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Now showing at Alban Arena Civic Centre,St Albans,Hertfordshire AL1 3LD firstname.lastname@example.org 01727 844488
- A Thousand Times Good Night
- Grace Of Monaco
A Thousand Times Good Night 3 stars
War photographer Rebecca has travelled the globe, capturing haunting images of suffering, devastation and courage behind enemy lines. During an assignment in Kabul, she attempts to take a haunting image of a female suicide bomber but Rebecca ventures too close to her subject and is badly injured in the blast. Rushed home to recuperate, Rebecca is met by her husband Marcus and daughter Steph, who give Rebecca an ultimatum: her photography or them.
- GenreDrama, Indie, Romance, War
- CastMaria Doyle Kennedy, Nikolaj Coster-Waldau, Juliette Binoche, Lauryn Canny.
- DirectorErik Poppe.
- WriterErik Poppe, Harald Rosenlow-Eeg.
- Duration117 mins
- Official site
- Release02/05/2014 (selected cinemas)
Oscar winner Juliette Binoche (The English Patient) headlines Erik Poppe's contemplative drama about the deep emotional wounds inflicted by conflict. War photographer Rebecca (Binoche) has travelled the globe, capturing haunting images of suffering, devastation and courage behind enemy lines. During an assignment in Kabul, she attempts to take a haunting image of a female suicide bomber but Rebecca ventures too close to her subject and is badly injured in the blast. Rushed home to recuperate, Rebecca is met by her husband Marcus (Nikolaj Coster-Waldau) and daughter Steph (Lauryn Canny), who are terrified of losing her. So they give Rebecca an ultimatum: her photography or them. Naturally, Rebecca chooses her family but her thirst for adventure remains. When she is offered a seemingly safe assignment to document events in a Kenyan refugee camp, Rebecca cannot see the harm and she takes Steph with her, naively believing that nothing bad can happen with her daughter at her side.
Showtimes (Click time to book tickets)
- Thursday 24th July 2014
Grace Of Monaco 2 stars
The year is 1962 and it has been six years since Grace Kelly married Prince Rainier III and retired from acting. Rainier hopes to modernise an ailing Monaco but his plans are thwarted by French president Charles de Gaulle, who wants to reclaim the principality by force. Far from home, Grace must face an agonising decision between standing beside her husband or returning to her old life as a movie star.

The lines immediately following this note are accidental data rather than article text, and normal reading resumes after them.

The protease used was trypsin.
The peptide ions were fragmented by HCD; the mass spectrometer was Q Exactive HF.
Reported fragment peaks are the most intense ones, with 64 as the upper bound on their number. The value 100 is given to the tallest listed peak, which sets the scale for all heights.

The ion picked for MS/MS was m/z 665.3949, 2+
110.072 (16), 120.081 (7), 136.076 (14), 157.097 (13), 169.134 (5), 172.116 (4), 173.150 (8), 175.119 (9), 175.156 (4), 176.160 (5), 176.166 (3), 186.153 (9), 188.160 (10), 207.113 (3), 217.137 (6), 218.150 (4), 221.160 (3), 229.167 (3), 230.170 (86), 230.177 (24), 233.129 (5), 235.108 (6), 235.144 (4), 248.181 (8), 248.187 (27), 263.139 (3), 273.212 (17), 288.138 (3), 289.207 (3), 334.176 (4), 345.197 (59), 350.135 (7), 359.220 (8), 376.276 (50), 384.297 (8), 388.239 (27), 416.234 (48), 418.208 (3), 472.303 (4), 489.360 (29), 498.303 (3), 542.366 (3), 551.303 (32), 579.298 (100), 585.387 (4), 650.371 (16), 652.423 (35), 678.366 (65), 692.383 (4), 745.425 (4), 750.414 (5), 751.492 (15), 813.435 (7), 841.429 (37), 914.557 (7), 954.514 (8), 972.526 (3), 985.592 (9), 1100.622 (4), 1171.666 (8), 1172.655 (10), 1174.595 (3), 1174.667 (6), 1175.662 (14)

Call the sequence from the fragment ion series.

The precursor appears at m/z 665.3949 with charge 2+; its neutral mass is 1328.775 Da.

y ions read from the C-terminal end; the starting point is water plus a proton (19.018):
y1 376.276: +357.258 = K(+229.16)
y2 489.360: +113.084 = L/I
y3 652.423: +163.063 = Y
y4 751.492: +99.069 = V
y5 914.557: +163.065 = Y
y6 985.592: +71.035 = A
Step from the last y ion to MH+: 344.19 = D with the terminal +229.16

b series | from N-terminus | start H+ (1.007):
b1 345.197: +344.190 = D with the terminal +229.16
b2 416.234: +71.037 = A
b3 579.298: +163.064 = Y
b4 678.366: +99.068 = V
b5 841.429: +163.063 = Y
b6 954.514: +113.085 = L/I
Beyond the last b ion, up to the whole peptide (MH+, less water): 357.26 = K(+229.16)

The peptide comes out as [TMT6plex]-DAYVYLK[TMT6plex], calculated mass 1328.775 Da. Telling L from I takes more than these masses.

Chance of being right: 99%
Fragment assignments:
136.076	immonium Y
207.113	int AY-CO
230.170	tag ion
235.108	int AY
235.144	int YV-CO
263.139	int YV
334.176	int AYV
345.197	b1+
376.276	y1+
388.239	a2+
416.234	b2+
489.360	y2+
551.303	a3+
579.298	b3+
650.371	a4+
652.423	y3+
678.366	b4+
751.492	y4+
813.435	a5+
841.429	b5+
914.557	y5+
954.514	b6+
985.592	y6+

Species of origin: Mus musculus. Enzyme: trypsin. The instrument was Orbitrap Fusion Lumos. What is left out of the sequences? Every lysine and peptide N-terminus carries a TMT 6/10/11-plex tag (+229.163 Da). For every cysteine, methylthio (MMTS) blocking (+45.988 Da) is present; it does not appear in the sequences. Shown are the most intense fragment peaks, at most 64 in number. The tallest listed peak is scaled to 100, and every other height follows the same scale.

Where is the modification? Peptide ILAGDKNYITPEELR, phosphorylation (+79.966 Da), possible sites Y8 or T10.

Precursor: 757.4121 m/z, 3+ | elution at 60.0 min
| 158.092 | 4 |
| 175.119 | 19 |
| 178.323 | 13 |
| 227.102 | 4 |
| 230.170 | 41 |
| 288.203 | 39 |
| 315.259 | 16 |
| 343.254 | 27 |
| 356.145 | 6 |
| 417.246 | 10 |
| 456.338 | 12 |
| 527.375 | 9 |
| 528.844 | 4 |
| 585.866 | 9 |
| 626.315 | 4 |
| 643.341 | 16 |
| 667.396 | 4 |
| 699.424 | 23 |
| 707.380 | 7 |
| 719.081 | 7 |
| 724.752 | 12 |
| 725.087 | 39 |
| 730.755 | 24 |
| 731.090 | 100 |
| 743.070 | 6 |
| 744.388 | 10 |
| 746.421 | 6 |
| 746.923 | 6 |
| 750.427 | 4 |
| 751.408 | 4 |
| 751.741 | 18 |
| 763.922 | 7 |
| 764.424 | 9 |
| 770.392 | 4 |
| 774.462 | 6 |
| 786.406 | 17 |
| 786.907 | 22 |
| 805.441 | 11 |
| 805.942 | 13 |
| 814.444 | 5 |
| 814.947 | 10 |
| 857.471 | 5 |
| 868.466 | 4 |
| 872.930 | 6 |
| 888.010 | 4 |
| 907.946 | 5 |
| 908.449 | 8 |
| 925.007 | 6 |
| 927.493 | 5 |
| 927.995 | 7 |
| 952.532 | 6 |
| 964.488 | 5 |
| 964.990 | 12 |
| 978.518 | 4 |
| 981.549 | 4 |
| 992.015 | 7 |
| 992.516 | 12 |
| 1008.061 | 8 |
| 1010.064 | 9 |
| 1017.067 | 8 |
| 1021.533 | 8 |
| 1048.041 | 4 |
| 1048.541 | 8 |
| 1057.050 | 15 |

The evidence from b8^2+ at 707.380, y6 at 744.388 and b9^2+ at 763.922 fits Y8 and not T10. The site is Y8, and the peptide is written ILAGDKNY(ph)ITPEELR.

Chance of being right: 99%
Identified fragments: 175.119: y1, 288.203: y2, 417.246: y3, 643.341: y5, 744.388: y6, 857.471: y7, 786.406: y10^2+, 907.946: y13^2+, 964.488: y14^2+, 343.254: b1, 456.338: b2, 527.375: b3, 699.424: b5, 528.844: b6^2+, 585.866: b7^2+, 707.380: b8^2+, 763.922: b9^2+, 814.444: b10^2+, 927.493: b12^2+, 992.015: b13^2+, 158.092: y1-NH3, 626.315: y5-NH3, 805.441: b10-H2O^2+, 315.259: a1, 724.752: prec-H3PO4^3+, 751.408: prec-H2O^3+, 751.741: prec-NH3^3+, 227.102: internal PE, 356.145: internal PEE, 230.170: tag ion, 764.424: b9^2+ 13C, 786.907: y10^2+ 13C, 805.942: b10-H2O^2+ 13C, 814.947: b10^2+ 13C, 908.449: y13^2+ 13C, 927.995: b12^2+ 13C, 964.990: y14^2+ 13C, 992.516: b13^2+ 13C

- GenreBiography, Drama, Historical/Period, Romance
- CastNicole Kidman, Tim Roth, Parker Posey, Frank Langella, Paz Vega.
- DirectorOlivier Dahan.
- WriterArash Amel.
- Duration103 mins
- Official site
Olivier Dahan's fictionalised account of a turbulent year in the life of Hollywood actress Grace Kelly begins with newsreel footage of the Oscar-winning star's lavish wedding to Prince Rainier III. Grainy black and white images are complemented by effusive voiceover, which glowingly predicts the blonde starlet is "destined to live happily ever after with her charming prince."
Alas, the fairytale doesn't deliver a happy ever after for Grace Of Monaco, which must have required several blood transfusions following the barrage of razor-sharp critical barbs that greeted the film's premiere in Cannes.
Undeniably, Dahan's picture lacks substance and some of his directorial choices are misjudged such as photographing the porcelain features of Nicole Kidman in soft-focus close-up for every pivotal scene of emotional turmoil. His camera drifts woozily between her bloodshot eyes and puckered lips as she delivers Arash Amel's melodramatic script.
The year is 1962 and it has been six years since Grace (Kidman) married Prince Rainier III (Roth) and retired from acting to assume her role as glamorous figurehead of the European principality of Monaco. Hitchcock, who directed Grace in Rear Window, Dial M For Murder and To Catch A Thief, arrives in Monaco to persuade her to play the kleptomaniac heroine in Marnie. "It's going to be the role of a lifetime, Gracie!" the filmmaker predicts.
Closer to home, president Charles de Gaulle (Andre Penvern) intends to reclaim the principality and demands the citizens of Monaco pay their tax coffers into French pockets. "You agree to my terms or I will send Monaco back to the Dark Ages," de Gaulle threatens, stopping short of a throaty pantomime villain guffaw.
Thus Grace must choose between personal dreams and regal responsibilities, with guidance from ex-pat holy man, Father Francis (Frank Langella).
It's hard to muster sympathy for anyone in Grace Of Monaco - neither the self-serving bureaucrats nor the privileged social set, who savour the trappings of wealth, birth right and celebrity. Kidman attempts to capture Kelly's vocal patterns but she's poorly served by the script when it comes to layering her breathy delivery with emotion.
Roth is lacklustre and Langella lends gravitas to an endless supply of hoary sermons ("At some point, every fairytale must end!") For its myriad failings, including an infuriating inability to address Kelly's relationship with her children which is supposedly the catalyst for her inner conflict, the film has fleeting pleasures.
Gigi Lepage's costumes are gorgeous, allowing Kidman to change attire with dizzying frequency, and when juicy dialogue is scant, supporting cast merrily chew on scenery. It's a toss-up between Robert Lindsay's portrayal of Aristotle Onassis and Ashton-Griffiths's jowly take on Hitchcock who leaves the deepest teeth marks.